Initially, many people managing portfolio careers were following the path of diversity out of necessity thanks to the global economic downturn. More and more, people are finding that portfolio careers are an ideal way to integrate work with life so that working and living are no longer separate functions, but a blended approach aimed at achieving personal and professional fulfillment.

“Portfolio careerists love the idea of doing what they really want to do,” Voss said. “They enjoy the challenge of multiple endeavors. They are flexible and unfazed by change. They are disciplined self-starters with a knack for time and risk management, networking, and absorbing lots of information in a hurry. In short, portfolio careerists are by definition entrepreneurs.”

Portfolio Career Advantages
  1. Greater variety, especially appealing to those with low-boredom thresholds and a chance of more fulfilling work.
  2. The chance to be your own boss with much greater levels of independence.
  3. A means of self-discovery as you continually learn and grow from the wide-ranging experiences on offer.
  4. An option for a more effective work/life balance adding to your quality of life.
  5. Longevity of employment an important consideration as pensions continue to erode.
  6. Greater security as you refrain from putting all your employment eggs in one basket.

— Portfolio Careers: The Intersection Between Skills & Passions • Kath Roberts at Career Coaching • July 2013

The central core of the Entrepreneurship/Small Business program at DCTC investigates the processes and procedures needed to transform an entrepreneurial idea into a viable business operation. As a student, you will analyze small-business management practices in combination with the new ways business ventures are created, designed, developed and operated. As a prospective portfolio careerist, you will learn the most sensible ways to get a powerful, new income stream off the ground and making headway.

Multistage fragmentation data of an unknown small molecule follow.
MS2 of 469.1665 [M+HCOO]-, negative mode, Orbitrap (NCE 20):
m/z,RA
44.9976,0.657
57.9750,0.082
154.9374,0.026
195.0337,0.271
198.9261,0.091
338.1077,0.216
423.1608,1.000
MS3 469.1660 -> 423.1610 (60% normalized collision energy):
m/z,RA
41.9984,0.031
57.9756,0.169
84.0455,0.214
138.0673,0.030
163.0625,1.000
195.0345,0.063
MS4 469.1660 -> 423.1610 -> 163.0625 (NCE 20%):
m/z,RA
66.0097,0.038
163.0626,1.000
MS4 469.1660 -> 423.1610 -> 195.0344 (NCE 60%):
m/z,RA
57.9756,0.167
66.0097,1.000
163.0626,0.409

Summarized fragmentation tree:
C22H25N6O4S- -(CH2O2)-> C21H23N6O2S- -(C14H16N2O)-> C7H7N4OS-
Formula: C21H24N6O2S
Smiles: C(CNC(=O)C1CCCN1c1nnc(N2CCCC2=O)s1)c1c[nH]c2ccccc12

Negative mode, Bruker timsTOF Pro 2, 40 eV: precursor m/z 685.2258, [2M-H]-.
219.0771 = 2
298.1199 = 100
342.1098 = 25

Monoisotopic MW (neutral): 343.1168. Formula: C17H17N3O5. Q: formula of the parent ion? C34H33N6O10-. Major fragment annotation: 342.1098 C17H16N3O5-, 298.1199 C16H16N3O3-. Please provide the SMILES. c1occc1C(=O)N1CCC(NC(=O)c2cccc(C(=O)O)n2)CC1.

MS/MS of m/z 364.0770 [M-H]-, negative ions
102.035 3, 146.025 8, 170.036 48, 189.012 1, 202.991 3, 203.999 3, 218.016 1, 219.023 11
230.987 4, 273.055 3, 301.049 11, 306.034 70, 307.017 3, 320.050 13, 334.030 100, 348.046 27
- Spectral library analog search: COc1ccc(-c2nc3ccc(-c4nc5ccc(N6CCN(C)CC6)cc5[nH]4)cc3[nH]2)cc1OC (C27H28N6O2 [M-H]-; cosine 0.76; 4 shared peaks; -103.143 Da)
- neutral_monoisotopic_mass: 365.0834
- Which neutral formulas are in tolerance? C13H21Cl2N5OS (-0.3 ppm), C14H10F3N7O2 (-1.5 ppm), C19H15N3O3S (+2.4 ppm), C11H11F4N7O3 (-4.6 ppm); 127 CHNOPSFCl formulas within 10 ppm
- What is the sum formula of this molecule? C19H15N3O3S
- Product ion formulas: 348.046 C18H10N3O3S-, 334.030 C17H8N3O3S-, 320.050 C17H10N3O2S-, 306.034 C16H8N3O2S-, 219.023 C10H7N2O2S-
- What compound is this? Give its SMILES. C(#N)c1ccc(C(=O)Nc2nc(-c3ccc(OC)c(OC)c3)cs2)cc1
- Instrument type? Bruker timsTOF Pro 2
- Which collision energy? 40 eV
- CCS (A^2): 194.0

Adult learners in the program have the opportunity to earn college credits for life and career experience through Credit for Prior Learning, or CPL. To discover how you can accelerate your progress toward a degree, diploma or certificate, follow this link: Credit for Prior Learning.

About the instructor

Bob Voss has been launching and growing businesses for the last 35 years. Voss holds two patents for optical code technology and has raised more than $8 million for the companies he has started. In 2002, he accepted the opportunity to start the groundbreaking Business Entrepreneur  program (today the Entrepreneurship/Small Business program) at DCTC. Four years later, he was recognized as the DCTC Outstanding Instructor of the Year. In 2008, he was again honored, this time as the National Association for Community College Entrepreneurship (NACCE) National Business Entrepreneur Instructor of the Year.

Voss has written four books about entrepreneurship and starting small businesses:

  • Will My New Business Succeed?
  • Is Starting A Business Right For Me?
  • The Interview Assignment
  • 21 Question Business Plan
For more information about portfolio careers and the Entrepreneurship/Small Business program at DCTC, contact:
  • Bob Voss
    Entrepreneurship/Small Business Instructor